7 Local Summer Adventures

7 Local Summer Adventures

We’re looking forward to fun outdoor summer activities with our friends; because, although we like relaxing on the beach, sometimes we want to do something.

Though we’d love to go backpacking through Patagonia or kayaking in Norway, we can’t spend thousands of dollars to fulfill our sense of adventure.

Check out our 7 adventuresome trips this summer:

1. Take A Hike!

Check out Trail Link, a free resource with more than 30,000 miles of trails throughout the country. Search by location, activity (mountain biking v. walking), and surface (asphalt v. dirt). Results include descriptions, photos, and reviews from previous adventurers. This is one of our favorite, cheap ways to escape the city—many of these trails don’t charge entrance fees, so all you need are your legs!

2. Hop In The Saddle.

If it’s your first time, visit your local Parks and Recreation website (Google it). For example, New York City’s Department of Parks & Recreation lists horseback riding opportunities, including prices; renting a horse in Prospect Park in Brooklyn is a great day excursion that costs only $30 per hour—$40 per hour for a group lesson.

3. Find Your Footing.

For climbing routes in your area, try RockClimbing.com, which will help you find both outdoor climbing areas and indoor gyms. Outdoor retailer Eastern Mountain Sports runs a climbing school with several locations in the Northeast; one-day lessons can be had for $150.

4. Ride The Rapids.

Check out Rafting America, a collection of river rafting tour operators, to find the trip that’s best for your location and level of experience. Cost varies greatly by location: It only costs $38 per person to paddle Moose River in New York's Adirondack Mountains, but rivers out West (which tend to have more spectacular scenery) will generally set you back at least $100. Rafting equipment is included in these prices.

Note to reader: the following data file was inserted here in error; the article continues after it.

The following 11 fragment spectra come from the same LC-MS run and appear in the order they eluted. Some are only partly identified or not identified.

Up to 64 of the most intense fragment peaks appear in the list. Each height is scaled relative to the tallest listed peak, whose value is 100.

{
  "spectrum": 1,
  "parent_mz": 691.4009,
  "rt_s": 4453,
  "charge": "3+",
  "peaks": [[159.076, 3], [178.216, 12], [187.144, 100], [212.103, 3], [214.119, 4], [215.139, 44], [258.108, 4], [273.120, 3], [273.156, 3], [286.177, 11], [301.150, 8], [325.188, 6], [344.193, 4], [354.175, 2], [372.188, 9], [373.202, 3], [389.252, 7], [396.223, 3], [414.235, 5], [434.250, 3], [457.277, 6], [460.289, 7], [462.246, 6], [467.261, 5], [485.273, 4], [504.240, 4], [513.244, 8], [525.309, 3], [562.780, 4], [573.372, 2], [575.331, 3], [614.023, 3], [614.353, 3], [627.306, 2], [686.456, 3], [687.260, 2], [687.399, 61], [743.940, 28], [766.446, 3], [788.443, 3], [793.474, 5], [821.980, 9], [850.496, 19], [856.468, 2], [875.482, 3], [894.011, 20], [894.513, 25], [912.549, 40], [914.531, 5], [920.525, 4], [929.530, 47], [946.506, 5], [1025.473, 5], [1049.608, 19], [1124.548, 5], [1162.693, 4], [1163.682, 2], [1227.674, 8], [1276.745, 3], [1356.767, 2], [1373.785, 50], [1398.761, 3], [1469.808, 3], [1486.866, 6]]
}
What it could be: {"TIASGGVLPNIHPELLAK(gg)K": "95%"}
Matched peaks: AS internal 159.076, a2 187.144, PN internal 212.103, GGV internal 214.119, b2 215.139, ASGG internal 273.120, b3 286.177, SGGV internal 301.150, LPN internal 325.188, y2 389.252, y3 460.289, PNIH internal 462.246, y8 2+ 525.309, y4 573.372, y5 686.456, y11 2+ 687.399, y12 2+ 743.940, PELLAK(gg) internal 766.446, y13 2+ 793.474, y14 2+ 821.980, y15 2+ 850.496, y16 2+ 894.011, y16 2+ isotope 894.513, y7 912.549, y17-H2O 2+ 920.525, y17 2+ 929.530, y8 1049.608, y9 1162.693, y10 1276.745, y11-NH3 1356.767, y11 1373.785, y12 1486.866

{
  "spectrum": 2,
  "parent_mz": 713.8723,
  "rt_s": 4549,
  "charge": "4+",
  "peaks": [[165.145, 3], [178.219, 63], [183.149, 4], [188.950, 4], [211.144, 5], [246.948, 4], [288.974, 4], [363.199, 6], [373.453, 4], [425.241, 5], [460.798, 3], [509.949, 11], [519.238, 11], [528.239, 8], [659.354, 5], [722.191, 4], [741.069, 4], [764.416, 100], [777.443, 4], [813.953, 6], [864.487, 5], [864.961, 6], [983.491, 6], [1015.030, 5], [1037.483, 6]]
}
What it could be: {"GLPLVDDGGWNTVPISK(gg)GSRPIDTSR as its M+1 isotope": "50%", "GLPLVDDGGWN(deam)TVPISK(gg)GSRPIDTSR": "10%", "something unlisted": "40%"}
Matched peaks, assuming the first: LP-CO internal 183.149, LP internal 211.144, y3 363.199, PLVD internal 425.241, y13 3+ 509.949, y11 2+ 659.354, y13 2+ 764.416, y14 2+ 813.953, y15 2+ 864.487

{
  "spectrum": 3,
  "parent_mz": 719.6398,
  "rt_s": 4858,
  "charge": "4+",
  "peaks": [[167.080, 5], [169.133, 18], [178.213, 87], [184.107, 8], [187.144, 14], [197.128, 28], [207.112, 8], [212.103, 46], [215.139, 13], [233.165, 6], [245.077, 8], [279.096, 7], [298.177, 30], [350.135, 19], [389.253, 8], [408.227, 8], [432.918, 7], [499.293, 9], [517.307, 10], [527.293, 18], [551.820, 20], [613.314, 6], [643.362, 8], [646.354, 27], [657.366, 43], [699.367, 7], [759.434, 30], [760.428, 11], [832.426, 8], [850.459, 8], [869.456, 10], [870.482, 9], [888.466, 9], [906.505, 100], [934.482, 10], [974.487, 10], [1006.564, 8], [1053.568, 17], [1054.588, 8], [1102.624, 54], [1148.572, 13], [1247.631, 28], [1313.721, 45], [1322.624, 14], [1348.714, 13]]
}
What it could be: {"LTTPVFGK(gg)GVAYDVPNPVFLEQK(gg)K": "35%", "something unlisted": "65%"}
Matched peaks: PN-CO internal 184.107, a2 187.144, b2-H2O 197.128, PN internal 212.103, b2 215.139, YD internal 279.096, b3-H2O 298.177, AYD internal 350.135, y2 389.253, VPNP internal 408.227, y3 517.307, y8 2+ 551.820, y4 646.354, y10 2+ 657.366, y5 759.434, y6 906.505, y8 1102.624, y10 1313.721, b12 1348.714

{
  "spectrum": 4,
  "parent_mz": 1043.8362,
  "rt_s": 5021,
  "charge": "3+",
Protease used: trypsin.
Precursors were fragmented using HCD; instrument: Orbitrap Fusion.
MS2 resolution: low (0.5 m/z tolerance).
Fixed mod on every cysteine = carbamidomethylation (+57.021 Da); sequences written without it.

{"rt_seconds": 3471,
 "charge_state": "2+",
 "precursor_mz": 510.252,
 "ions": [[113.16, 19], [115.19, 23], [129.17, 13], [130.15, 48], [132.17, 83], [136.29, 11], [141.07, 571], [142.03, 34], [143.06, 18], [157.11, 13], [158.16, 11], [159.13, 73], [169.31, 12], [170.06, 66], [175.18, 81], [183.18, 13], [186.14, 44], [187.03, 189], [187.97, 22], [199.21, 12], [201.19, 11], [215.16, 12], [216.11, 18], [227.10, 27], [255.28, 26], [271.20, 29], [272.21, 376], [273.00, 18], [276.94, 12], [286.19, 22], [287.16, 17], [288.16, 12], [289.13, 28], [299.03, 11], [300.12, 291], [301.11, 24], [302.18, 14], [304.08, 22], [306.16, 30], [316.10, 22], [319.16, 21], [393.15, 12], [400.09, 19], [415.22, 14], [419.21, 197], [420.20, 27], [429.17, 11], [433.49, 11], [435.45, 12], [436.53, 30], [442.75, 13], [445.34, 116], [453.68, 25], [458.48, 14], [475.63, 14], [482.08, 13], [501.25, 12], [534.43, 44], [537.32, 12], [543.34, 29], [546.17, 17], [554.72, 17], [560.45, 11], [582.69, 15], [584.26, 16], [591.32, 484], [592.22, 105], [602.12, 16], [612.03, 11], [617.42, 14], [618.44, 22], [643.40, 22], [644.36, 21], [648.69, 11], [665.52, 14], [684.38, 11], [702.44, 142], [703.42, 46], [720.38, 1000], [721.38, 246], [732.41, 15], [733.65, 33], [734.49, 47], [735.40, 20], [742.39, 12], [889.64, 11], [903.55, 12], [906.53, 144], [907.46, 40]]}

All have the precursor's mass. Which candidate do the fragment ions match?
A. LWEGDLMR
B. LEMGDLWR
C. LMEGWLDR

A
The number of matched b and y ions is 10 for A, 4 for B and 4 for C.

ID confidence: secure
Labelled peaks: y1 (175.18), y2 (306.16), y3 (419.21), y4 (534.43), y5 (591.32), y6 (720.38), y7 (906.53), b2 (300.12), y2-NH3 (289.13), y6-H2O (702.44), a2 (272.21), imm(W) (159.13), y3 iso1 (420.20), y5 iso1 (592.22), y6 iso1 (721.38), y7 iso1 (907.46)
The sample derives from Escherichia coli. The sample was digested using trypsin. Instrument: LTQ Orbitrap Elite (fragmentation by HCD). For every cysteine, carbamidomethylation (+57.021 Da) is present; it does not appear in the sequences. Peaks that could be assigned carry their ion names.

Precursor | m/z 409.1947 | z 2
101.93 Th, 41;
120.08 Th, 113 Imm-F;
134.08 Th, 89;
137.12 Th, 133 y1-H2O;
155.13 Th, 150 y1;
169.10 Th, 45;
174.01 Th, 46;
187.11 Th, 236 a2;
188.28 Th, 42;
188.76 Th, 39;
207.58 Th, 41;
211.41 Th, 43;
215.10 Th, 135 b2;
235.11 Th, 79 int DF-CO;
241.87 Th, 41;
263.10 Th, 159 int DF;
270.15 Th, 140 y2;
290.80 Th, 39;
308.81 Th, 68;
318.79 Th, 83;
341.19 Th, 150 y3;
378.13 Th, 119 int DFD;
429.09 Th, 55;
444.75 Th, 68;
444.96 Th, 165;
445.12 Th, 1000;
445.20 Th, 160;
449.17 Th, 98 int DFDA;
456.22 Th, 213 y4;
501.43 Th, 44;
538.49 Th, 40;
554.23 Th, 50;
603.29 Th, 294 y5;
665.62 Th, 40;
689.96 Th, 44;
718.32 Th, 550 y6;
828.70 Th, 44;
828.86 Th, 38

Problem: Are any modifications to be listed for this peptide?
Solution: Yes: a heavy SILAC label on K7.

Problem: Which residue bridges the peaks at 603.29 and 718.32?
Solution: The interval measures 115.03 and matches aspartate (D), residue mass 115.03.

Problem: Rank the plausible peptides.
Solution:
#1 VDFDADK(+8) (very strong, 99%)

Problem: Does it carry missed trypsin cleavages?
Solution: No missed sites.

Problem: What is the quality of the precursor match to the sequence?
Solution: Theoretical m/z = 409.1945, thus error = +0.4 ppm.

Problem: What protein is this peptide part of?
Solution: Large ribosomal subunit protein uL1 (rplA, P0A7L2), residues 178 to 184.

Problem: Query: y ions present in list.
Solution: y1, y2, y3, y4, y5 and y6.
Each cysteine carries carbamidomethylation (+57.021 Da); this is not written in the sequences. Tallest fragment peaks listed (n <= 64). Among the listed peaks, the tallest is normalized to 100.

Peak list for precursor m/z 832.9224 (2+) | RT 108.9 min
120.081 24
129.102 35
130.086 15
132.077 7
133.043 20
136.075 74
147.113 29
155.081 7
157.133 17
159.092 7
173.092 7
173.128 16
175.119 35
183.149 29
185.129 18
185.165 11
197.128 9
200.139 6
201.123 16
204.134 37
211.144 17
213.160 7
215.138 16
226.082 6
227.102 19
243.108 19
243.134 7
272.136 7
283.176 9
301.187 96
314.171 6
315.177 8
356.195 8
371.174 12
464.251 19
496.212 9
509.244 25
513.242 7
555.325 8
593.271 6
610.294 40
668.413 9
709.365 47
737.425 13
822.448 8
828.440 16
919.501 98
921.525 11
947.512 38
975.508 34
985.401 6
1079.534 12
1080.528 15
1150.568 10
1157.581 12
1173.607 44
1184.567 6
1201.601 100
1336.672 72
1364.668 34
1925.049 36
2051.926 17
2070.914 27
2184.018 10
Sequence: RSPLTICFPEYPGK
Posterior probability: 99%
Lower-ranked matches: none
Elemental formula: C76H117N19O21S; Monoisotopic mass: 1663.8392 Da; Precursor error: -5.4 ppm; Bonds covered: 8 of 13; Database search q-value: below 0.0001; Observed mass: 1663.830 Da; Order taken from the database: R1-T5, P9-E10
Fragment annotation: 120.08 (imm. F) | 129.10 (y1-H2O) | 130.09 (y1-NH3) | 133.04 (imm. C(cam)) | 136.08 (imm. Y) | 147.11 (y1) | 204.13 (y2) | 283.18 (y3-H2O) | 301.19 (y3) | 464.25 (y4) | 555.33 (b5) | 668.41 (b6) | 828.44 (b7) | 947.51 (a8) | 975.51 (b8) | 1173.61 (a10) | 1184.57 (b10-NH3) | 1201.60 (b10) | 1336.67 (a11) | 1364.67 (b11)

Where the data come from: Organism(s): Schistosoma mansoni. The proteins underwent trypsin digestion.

We suggest going with an organization in your area. For example, Zog Sports in New York offers white water rafting day trips for $115, which includes round-trip transportation, equipment, raft guides, and lunch. This is great for city dwellers without a car…and for those who don’t want to deal with logistics. Some YMCAs and similar organizations also take occasional adventure trips like these. To find a group near you, try outing clubs or search Meetup.com for groups that take similar trips.

5. Sleep Under The Stars.

Search for campsites by location or by type of spot (cabins v. tents) with Camping.com and Reserve America, which let you check availability and reserve online. For a more organized camping outing, search Google or Meetup.com for adventure travel groups in your area. For example, trips through the Dartmouth Outing Club are open to anyone—student or not. The club even rents cabins in New Hampshire to non-members for $20 per person per night.

6. Go Fish!

If it’s more your style to chill out and fish, find the best fishing spots near you with LandBigFish.com. For guided fishing, search this database for trips that come with equipment, a captain to steer your ship, and often some food. We found a trip that costs $150 for a half-day of bass fishing in the Finger Lakes region of New York. If you have a group of at least six people, try a fishing charter, like this one offering a half day of fishing for stripers in New Jersey for $450 ($75 per person for a group of six).

7. Grab A Paddle.

Canoe & Kayak magazine online can help you find destinations and paddling schools, if you’re looking to hone your skills. Even first-time paddlers can hit the water without much instruction – all you need is a kayak, for which rental prices are about $40 to $50 per day. If you live in New York City, take advantage of the free rentals at the Downtown Boathouse from mid-May to mid-October. The boathouse also offers three-hour guided trips of the Hudson River during the summer.

Now, go out and explore!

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